The Making of Church Screens

The Art and Science of the Church Screen in Medieval Europe: Making, Meaning, Preserving

by

Edited by Spike Bucklow, Richard Marks, and Lucy Wrapson


2017

Boydell Press

,

360

pages

All Saints Church in Kenton, England
All Saints Church in Kenton, England


The eleven essays collected in this volume study the partitions separating the nave from the chancel or choir. A common feature of medieval churches, they are now mostly lost, casualties of the Reformation and early modern shifts in taste toward more open, unified interiors. Occasioned by a 2012 conference convened by the Cambridge University Medieval Panel Painting Research Center, which brought together scientists, conservators, historians of religion, and art historians, the papers vary widely in their scope and methods.

Though designed to demarcate and preserve the sacred nature of the space surrounding the altar and control lay access to it, these screens constituted a porous barrier. Extending laterally across the east end of the nave at its junction with the chancel, they typically feature a central opening, often furnished with a gate or door, situated on axis with the main altar and “signed” above by a large crucifix—the “rood” in England. Arguably the single most important representational image in medieval churches, such crucifixes were a particular target of Reformation iconoclasts, usually destroyed and replaced by panels bearing scriptural texts.

The essays reveal the varied terminology for these screens across and within countries, a range that reflects their diverse functions and forms. In addition to separating the nave (the church of the laity) from the chancel (restricted to the clergy), the screen structure also provided an elevated platform for preaching, liturgical reading, and the performance of religious drama.

“Screens” are an appropriate characterization of the wooden partitions in English parish churches and Dutch churches. The major item of furniture in such interiors, they generally were comprised of a solid dado topped by open tracery or arcading in the upper section and a rood loft. The monumental stone structures discussed in the papers on German and Italian churches were much more imposing: in Italy they are sometimes referred to as “bridges.”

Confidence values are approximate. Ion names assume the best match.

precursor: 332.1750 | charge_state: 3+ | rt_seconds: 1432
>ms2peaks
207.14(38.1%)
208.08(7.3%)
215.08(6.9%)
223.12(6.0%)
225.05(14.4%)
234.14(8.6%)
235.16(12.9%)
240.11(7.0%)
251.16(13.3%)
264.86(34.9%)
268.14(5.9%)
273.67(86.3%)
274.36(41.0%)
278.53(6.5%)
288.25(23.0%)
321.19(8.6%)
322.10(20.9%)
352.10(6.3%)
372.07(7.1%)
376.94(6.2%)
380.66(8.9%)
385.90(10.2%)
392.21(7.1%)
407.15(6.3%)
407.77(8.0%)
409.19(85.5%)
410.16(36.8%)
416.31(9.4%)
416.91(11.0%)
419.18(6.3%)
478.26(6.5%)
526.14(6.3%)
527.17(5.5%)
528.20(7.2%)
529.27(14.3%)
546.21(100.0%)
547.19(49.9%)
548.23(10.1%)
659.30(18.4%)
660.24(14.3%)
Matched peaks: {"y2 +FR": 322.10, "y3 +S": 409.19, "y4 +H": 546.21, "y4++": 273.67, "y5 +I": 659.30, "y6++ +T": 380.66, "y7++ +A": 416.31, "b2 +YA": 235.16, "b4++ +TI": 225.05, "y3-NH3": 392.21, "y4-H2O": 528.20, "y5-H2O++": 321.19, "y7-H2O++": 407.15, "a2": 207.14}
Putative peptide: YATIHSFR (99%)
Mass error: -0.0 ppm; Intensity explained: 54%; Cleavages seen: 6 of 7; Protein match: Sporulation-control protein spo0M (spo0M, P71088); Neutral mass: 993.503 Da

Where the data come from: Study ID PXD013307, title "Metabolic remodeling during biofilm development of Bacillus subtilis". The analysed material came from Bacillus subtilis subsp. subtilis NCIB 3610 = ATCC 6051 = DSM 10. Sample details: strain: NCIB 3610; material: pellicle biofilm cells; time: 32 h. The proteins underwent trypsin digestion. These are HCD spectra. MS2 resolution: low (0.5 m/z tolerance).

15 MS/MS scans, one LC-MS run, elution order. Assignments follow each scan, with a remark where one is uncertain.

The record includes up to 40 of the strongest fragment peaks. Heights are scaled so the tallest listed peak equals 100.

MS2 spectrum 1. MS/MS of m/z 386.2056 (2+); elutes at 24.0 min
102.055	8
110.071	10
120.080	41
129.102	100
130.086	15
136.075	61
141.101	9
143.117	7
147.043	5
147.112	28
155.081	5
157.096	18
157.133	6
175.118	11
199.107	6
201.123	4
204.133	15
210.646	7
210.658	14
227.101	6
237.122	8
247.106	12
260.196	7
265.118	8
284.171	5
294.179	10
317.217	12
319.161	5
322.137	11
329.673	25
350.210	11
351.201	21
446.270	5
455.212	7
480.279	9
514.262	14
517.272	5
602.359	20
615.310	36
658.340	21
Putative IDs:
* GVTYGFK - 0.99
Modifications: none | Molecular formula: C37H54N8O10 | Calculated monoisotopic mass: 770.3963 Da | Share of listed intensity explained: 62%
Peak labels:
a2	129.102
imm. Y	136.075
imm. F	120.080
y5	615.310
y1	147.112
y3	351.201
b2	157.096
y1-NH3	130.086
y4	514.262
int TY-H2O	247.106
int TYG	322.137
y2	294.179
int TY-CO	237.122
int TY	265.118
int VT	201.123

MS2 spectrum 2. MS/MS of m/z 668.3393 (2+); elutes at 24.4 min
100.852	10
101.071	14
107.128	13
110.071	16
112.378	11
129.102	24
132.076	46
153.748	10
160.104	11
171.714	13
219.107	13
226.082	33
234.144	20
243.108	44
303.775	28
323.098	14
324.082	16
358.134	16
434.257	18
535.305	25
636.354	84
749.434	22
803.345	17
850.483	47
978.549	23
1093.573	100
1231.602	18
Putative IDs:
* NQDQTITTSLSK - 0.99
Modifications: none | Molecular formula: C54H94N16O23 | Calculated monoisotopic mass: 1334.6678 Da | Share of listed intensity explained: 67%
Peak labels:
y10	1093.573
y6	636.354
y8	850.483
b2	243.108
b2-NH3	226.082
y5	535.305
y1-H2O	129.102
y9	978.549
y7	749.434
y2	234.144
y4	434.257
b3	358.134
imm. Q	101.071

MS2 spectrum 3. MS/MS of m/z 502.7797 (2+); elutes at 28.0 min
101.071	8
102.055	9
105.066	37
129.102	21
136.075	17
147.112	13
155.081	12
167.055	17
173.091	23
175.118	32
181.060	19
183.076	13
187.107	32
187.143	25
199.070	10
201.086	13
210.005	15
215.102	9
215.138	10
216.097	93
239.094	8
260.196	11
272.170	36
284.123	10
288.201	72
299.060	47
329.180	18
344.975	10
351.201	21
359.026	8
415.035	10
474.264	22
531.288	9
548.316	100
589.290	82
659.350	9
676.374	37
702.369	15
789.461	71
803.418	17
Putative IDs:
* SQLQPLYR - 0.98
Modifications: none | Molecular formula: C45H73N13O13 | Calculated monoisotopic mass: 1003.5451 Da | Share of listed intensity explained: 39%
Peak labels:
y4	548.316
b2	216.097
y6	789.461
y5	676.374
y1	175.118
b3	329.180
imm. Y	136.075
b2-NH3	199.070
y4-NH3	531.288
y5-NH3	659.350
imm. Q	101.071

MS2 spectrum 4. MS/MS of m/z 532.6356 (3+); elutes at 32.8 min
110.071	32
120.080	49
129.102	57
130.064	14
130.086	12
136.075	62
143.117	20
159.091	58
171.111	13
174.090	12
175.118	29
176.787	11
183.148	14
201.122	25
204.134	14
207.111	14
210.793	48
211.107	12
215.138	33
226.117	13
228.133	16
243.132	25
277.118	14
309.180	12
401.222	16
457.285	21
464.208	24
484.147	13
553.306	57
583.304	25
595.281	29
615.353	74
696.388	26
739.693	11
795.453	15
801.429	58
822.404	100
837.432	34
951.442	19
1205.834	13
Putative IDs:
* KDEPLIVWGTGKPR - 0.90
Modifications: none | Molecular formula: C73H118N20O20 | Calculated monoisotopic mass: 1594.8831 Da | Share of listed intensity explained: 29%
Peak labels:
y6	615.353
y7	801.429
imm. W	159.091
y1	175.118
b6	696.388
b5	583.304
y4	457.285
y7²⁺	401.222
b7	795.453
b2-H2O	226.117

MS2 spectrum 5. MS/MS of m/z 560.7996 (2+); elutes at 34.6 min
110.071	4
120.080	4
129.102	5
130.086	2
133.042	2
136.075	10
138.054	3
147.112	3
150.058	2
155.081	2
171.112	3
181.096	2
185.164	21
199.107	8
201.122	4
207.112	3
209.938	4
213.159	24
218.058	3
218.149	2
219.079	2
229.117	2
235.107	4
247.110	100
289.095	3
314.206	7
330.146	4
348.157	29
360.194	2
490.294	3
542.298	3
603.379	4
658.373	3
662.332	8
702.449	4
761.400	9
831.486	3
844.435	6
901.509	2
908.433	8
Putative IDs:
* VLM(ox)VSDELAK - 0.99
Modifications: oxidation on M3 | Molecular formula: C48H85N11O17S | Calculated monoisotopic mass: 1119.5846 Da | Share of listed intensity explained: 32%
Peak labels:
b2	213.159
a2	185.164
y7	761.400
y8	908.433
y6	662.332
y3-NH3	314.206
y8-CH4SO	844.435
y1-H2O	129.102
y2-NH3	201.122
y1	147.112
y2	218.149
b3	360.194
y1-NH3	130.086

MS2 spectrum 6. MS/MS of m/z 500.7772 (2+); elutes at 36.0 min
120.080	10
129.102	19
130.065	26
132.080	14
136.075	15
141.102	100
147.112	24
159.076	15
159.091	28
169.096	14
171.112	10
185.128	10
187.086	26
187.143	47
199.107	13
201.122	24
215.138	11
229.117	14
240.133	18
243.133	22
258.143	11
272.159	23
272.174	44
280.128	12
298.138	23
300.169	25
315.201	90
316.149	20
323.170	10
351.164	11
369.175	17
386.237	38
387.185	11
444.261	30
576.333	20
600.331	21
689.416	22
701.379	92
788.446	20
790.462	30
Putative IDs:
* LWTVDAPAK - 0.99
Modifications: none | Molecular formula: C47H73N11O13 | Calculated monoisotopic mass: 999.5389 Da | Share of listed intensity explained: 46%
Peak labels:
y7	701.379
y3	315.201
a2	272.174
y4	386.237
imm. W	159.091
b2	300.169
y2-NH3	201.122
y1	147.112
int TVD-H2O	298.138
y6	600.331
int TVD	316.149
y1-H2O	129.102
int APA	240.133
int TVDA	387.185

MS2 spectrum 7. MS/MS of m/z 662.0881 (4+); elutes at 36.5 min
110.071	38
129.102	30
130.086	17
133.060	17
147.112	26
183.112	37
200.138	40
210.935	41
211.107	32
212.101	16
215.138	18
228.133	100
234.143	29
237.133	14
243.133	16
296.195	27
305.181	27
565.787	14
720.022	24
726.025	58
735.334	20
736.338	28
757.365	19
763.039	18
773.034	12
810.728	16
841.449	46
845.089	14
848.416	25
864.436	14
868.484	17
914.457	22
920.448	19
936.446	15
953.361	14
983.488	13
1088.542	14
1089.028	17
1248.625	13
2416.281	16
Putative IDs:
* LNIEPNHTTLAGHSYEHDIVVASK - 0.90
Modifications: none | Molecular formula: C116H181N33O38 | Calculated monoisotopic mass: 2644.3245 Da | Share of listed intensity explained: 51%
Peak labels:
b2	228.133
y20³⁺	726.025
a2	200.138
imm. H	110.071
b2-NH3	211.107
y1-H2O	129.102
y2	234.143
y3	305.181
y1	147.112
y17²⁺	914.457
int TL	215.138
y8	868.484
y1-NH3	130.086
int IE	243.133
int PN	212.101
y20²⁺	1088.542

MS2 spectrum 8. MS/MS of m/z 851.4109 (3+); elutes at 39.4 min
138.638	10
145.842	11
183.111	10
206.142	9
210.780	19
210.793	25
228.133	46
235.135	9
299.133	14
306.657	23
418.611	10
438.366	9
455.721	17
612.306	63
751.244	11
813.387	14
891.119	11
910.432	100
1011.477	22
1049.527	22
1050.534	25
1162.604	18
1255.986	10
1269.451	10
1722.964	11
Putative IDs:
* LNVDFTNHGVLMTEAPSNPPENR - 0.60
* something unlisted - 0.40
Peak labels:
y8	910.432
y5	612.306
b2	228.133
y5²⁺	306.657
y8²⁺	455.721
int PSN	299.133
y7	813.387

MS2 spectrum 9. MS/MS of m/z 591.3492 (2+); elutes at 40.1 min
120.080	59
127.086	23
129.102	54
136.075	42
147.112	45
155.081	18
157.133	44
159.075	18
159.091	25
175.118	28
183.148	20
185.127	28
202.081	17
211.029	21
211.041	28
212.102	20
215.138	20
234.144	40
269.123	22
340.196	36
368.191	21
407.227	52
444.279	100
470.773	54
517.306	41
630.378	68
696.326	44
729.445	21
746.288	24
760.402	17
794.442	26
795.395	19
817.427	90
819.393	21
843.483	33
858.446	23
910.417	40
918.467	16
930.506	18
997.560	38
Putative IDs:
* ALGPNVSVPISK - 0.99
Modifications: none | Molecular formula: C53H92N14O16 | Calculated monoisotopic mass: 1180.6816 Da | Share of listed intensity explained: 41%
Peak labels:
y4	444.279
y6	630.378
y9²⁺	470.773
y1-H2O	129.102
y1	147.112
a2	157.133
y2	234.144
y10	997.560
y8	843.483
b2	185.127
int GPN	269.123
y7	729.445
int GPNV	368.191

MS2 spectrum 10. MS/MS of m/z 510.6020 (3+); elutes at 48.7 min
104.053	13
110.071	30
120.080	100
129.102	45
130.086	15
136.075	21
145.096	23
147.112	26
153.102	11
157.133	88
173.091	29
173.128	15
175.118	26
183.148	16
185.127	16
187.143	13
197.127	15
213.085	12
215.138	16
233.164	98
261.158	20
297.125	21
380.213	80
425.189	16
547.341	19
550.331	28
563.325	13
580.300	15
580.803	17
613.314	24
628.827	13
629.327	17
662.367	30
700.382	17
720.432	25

The first seven essays, four of which are technical in nature, concern English rood screens in parish churches. One provides an overview. In addition to the Crucifixion, iconographic programs often included the Last Judgment in the chancel arch and, on the dado, apostles and local saints or saints favored by the patron. Such programs both reinforced church doctrine about the salvific economy and also promoted social cohesion while enhancing the prestige of the donor.

Other papers examine such features as wood types, moldings and jointing, pigments and paint application in screens. Among the interesting discoveries: costlier materials were used for the creation of the crucifix, and the account books of churchwardens provide a rich source of evidence of material and labor expenses.

The remaining two essays on English screens situate them within their social and cultural contexts. One interprets the Reformers’ effacement of their images and Latin inscriptions, supplanted by scriptural texts in the vernacular, as an effort to impose uniformity on the textual diversity of the late medieval church interior. The other relates the series of English royal saints depicted in the dado of a Norfolk screen to the late medieval appreciation of genealogical diagrams.

The remaining four essays turn to Europe. Focusing on a selection of German and French screens, one rejects the charge that they obstruct vision and reframes them as a key factor in the creation of a dynamic environment. The innovative paper demonstrates how the screens were “animated” by the performance of the liturgy and of religious drama, and by the movement of the worshipper during the mass and when walking about the nave.

A paper on Dutch screens notes their survival (sans imagery) through the Reformation and describes how they were adapted for the Calvinist celebration of the Lord’s Supper, held four times a year and restricted to the “truly converted.” Another essay, by Donal Cooper, summarizes recent scholarship on Italian screens, mostly in urban mendicant churches, and the sociological significance of their restriction of access to the altar in which both gender and social status are implicated. The final essay, on choir screens in Scandinavian parish churches before 1300, suggests that thirteenth-century developments on eucharistic teaching influenced the trend toward lighter, more transparent structures.

Geared to specialists, this collection presents a wealth of fresh material, including color photographs, mostly of English parochial screens and their carpentry details. Readers looking for sustained reflection on the theological and religious function of screens, and on how they could serve both to separate and unify, may be disappointed. Of the themes specified in the subtitle, the volume is more satisfactory in exploring the “making” and “preserving” of medieval church screens and less in plumbing their “meaning.”

Dianne Phillips is an art historian specializing in late medieval Italian art. She lectures on religious imagery to parish groups and college classes.